by Richard Scott, Bulk Shipping Analysis

During the past twelve months increases in
commodity imports, in some countries around the
world, were prominent, offsetting reductions
elsewhere. A small rise in global seaborne dry bulk trade
seems to have resulted. In 2017 a similar pattern may
unfold, supporting a continued upwards trend.
Recent forecasts for economic activity point to a slight
strengthening of momentum this year, although there are
great uncertainties. An IMF update published a month ago
estimated global GDP growth improving from an estimated
3.1% last year, to 3.4% in 2017. The quicker US expansion
envisaged is a big contributor to the overall acceleration
while China, by contrast, is still expected to continue slowing.
Uncertainty about the coal trade outlook is particularly large.
Negative influences last year were accompanied by an
unexpected strong upturn in China’s imports, which
restrained the pace of decline in the world total. During the
year ahead, another large rise in China seems unlikely, and
there are not many signs of expansion in other countries
which could provide a boost.
An Australian Government forecast, published last month,
suggested that global steam coal trade (including land
movements, but mostly seaborne) could be 1% lower in
2017, compared with the previous year, at 1024 million
tonnes. Metallurgical coal trade is expected to be flat at an
estimated 314mt. In both categories China’s imports are
predicted to weaken, and European steam coal import
demand could decrease.
Figures compiled by the World Steel Association show that in
2016 weakness was a feature of steel production in many
countries which import raw materials. Further output
reductions were seen, and where increases occurred, these
were marginal. The dominant producer China saw crude
steel output rise slowly by just over 1% last year, reaching
808mt, although iron ore imports increased much faster. In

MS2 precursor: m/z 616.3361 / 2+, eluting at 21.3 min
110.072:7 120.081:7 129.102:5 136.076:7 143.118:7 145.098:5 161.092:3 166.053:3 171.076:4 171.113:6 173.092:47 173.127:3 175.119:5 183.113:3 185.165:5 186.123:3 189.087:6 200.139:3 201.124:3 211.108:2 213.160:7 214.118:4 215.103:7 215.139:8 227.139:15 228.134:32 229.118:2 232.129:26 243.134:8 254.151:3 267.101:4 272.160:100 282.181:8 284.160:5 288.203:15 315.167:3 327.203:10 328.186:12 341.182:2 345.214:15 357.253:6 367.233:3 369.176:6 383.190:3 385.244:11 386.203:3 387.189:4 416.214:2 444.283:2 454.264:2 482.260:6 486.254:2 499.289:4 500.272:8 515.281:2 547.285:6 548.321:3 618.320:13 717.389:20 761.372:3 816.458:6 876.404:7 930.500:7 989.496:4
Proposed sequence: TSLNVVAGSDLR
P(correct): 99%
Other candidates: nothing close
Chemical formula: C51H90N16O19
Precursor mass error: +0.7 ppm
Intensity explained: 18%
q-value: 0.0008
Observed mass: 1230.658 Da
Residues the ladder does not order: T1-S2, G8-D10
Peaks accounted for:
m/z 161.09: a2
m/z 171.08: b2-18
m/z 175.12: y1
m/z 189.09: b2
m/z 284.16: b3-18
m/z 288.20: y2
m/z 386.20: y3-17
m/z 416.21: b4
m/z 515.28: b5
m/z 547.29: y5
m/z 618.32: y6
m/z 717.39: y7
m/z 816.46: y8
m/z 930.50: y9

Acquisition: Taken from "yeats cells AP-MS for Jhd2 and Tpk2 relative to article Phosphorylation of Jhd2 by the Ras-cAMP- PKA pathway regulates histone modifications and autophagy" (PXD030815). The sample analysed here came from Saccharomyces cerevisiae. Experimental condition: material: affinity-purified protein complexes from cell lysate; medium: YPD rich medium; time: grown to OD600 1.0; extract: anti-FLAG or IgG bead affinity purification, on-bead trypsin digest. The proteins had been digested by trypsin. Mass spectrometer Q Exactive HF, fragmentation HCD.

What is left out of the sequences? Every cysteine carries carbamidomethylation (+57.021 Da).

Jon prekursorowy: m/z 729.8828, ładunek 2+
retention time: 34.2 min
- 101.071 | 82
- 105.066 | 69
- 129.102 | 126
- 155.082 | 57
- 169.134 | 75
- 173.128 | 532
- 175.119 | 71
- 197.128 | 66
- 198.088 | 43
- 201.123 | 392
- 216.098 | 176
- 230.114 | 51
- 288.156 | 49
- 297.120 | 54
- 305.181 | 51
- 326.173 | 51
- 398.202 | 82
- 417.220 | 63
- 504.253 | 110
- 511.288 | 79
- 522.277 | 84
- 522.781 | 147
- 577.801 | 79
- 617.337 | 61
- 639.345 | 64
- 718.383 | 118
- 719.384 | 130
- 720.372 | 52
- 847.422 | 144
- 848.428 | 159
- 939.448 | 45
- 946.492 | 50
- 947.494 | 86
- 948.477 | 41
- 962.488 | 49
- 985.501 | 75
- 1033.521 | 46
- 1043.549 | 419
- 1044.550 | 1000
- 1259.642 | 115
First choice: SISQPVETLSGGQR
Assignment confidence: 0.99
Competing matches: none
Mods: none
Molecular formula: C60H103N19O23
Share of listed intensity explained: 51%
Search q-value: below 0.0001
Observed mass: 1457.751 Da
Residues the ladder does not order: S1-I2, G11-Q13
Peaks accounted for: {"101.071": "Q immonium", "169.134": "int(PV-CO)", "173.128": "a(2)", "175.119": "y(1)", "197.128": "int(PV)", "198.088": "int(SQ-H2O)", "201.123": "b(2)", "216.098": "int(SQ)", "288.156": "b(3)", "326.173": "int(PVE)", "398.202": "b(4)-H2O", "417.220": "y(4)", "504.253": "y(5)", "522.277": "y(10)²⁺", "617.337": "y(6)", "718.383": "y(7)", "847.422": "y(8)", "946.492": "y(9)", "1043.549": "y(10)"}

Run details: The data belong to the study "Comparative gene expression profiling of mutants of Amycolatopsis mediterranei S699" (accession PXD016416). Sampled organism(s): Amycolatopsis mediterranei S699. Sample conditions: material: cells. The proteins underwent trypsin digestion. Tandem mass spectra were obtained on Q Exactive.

Japan, the steel total was flat at 105mt, while in the
European Union a 2% decline to 162mt was seen. Currently
there are tentative signs of limited increases in steel
production in some countries over the next twelve months,
assuming that demand from steel-using industries remains
fairly solid or improves.
Estimates of grain trade in the current 2016/17 crop year
ending June now point to only a marginal reduction from the
previous twelve months, instead of the much larger decline
expected earlier. Lower purchases by China are the principal
negative change foreseen among buyers, accompanied by
increases in numerous other countries.
Imports of wheat, corn and other coarse grains into China
are likely to fall by about one-third in 2016/17, to 15.4mt,
based on International Grains Council calculations, amid
attempts to reduced excessively high domestic corn stocks.
European Union grain purchases also may decline, by 11% to
19mt. However, India is buying a much larger volume. The
result of all the changes is a predicted minor 3mt or 1%
decrease in overall world grain trade, to 340mt.
One large element of the huge and diverse minor bulk trade
category saw a reduction last year after expanding rapidly in
previous years. Exports of steel products (coil, plate, sheet,
etc) by China reportedly were 3% lower at 109mt, under
pressure from a number of importers to restrain volumes.
Global steel products trade in total may have been slightly
lower in 2016, partly as a result, and prospects for this year
are unclear.
The world fleet of bulk carriers increased by about 2% in
2016, boosted by a large volume of newbuilding vessels
delivered by shipyards, totalling over 47 million deadweight
tonnes, as shown in table 2. Scrapping of old or uneconomical
tonnage had been expected to rise, but instead fell,
contributing to a sizeable net increase in fleet capacity. In
2017 continued, possibly slower growth seems quite likely.